In movies like The Dark Knight, Mission Impossible 4, and Star Trek: Beyond, we see characters attempting to track another person by a unique radiation signature emitted from their body. In the case of the first two examples, the radiation comes from an object that contaminates whoever touches it, so that even when the person doesn't have the object anymore, they can still be tracked.

  • Does this technique have any basis in real life?
  • What would be the problems if one would attempt this?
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    $\begingroup$ I love that green check but why don't you take it back for a few days. Sometimes the green check scares off other people who might leave answers. A lot of them are asleep right now. More answers = better for you in several ways. $\endgroup$
    – Willk
    Commented Dec 26, 2017 at 3:25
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    $\begingroup$ Are you interested in radioactivity, or in any sort of radiation signature? The current answer (only one, at present) talks specifically about radioactivity, but in space at least, "radiation signature" would likely be much broader. $\endgroup$
    – Soron
    Commented Dec 26, 2017 at 6:20

1 Answer 1


It is possible to use radiation to detect a person at a distance.


At the annual Christmas tree-lighting party in New York City’s Rockefeller Center in November, police pulled six people aside in the crowd and asked them why they had tripped sensors.

“All six had recently had medical treatments with radioisotopes in their bodies,” Richard Falkenrath, the city’s deputy commissioner for counterterrorism, told a Republican governors’ meeting in Miami recently. “That happens all the time.”

Radioisotopes are commonly used to diagnose and treat certain cancers and thyroid disorders, to analyze heart function, or to scan bones and lungs.

I have read accounts of people who were treated with radioactive iodine getting pulled over in the Holland tunnel where there have been radiation detectors since 9/11. I am not sure this sort of detection would work at great distance but detecting an individual in a car speeding past is pretty good. Also: these radiation detectors are around in some places, just like security cameras. You could hack into their feeds and use them to track your target.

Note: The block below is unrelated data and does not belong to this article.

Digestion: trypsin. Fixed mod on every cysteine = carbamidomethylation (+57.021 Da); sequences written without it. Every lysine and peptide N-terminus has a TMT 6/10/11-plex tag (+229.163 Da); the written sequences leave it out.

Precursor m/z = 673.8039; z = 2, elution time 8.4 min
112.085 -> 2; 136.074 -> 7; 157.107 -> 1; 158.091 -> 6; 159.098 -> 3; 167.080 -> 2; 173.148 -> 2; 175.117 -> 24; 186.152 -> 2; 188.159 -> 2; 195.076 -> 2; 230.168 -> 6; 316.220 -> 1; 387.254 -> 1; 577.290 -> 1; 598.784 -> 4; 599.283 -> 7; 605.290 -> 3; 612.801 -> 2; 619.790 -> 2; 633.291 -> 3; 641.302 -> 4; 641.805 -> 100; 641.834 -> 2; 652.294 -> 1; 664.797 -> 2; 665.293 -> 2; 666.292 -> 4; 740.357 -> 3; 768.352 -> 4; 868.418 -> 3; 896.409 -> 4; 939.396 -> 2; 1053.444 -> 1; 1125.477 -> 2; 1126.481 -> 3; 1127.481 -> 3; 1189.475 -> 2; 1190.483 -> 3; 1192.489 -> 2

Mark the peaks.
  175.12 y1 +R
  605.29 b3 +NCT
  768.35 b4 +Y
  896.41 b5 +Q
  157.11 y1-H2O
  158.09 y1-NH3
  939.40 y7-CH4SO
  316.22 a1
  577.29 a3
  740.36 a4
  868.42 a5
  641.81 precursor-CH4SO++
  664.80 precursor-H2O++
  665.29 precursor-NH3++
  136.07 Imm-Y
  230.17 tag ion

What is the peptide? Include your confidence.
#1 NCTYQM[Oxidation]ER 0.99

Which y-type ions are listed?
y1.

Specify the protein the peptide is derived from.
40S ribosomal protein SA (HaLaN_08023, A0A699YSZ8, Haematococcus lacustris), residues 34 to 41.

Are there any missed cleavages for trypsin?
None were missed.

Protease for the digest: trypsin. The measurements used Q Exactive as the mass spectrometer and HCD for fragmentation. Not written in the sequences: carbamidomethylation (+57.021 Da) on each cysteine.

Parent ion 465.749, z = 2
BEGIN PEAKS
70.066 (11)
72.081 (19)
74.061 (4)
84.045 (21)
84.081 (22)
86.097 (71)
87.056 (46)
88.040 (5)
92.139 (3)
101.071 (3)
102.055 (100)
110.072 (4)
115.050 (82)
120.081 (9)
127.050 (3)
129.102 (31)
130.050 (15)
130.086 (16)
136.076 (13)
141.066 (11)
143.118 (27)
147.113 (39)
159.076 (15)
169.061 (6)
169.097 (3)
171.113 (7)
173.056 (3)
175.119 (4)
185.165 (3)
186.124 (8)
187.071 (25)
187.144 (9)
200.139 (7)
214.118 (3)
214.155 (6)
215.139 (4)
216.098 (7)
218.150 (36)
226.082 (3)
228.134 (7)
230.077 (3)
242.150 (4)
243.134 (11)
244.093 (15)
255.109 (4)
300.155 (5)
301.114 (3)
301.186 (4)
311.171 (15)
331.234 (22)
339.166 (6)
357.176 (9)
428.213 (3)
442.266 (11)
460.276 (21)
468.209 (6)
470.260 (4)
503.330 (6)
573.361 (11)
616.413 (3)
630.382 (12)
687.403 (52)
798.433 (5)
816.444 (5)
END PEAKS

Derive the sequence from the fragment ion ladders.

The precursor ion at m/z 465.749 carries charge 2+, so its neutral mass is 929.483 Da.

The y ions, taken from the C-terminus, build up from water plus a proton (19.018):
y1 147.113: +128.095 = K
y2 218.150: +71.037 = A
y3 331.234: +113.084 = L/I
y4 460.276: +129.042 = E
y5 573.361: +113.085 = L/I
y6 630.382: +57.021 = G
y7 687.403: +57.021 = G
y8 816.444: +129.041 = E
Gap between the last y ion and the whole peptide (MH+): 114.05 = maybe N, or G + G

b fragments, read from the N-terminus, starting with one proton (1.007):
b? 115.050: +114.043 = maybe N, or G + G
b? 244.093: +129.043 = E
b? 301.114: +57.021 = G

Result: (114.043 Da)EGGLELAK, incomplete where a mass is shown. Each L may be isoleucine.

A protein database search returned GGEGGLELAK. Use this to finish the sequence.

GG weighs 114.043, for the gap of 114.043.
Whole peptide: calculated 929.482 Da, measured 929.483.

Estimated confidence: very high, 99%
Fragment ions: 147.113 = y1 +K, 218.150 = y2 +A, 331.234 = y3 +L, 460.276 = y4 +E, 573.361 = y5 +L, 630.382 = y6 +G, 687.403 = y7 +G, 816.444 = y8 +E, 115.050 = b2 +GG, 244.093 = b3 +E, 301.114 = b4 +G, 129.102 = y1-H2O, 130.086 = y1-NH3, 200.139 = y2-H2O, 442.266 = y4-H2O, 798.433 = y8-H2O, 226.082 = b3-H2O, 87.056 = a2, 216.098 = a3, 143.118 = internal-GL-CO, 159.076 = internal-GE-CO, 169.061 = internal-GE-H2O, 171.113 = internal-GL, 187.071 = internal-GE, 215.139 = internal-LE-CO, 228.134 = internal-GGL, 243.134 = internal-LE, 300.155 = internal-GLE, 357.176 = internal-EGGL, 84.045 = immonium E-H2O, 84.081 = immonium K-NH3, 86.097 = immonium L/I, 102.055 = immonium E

Different radioisotopes decay differently. Radioactive iodine gives off gamma rays and beta particles, and a sensitive detector could distinguish between them. Other radiopharmaceuticals (for example the fluorine used in an FDG PET scan) give off just beta particles. Phosphorus-32 used to be used medically and it decays giving off beta particles but more energetic ones than fluorine. A mix should have characteristics of both.

So you could distinguish between radioisotopes on your target by the types of radiation detected; you should know the half life of what your target has on it, and by time elapsed since it went on you could calculate the energy you expect it to still be emitting. I discussed medically used radioisotopes because there exist real examples but you are not limited in that way - use plutonium as your tag if you want.

Downside: you have smeared radioactive stuff on a person, and not a little bit: if you want them to be detectable at a distance you need something that is kicking out a lot of radiation. The radiation going away from their body is what you detect. Also the gamma rays that go through their bodies and do not stop. But a fair amount of this radiation will go into their bodies and hit something. The people who took iodine-131 did it to destroy their thyroid glands (or thyroid cancers). People who are treated with hot phosphorus are treated to destroy overactive bone marrow or blood producing cells. Radiation is not good for you. Your target may suffer side effects of radiation both acute and delayed.

Other downside: others are watching for radioactive people now. Your plutonium smeared target will be pulled over by Homeland Security if he tries to go thru the Holland Tunnel or attend a Christmas Tree lighting, and he will become aware he has been tagged with radioactive stuff. Although they will probably take care of that for him once he is in their custody.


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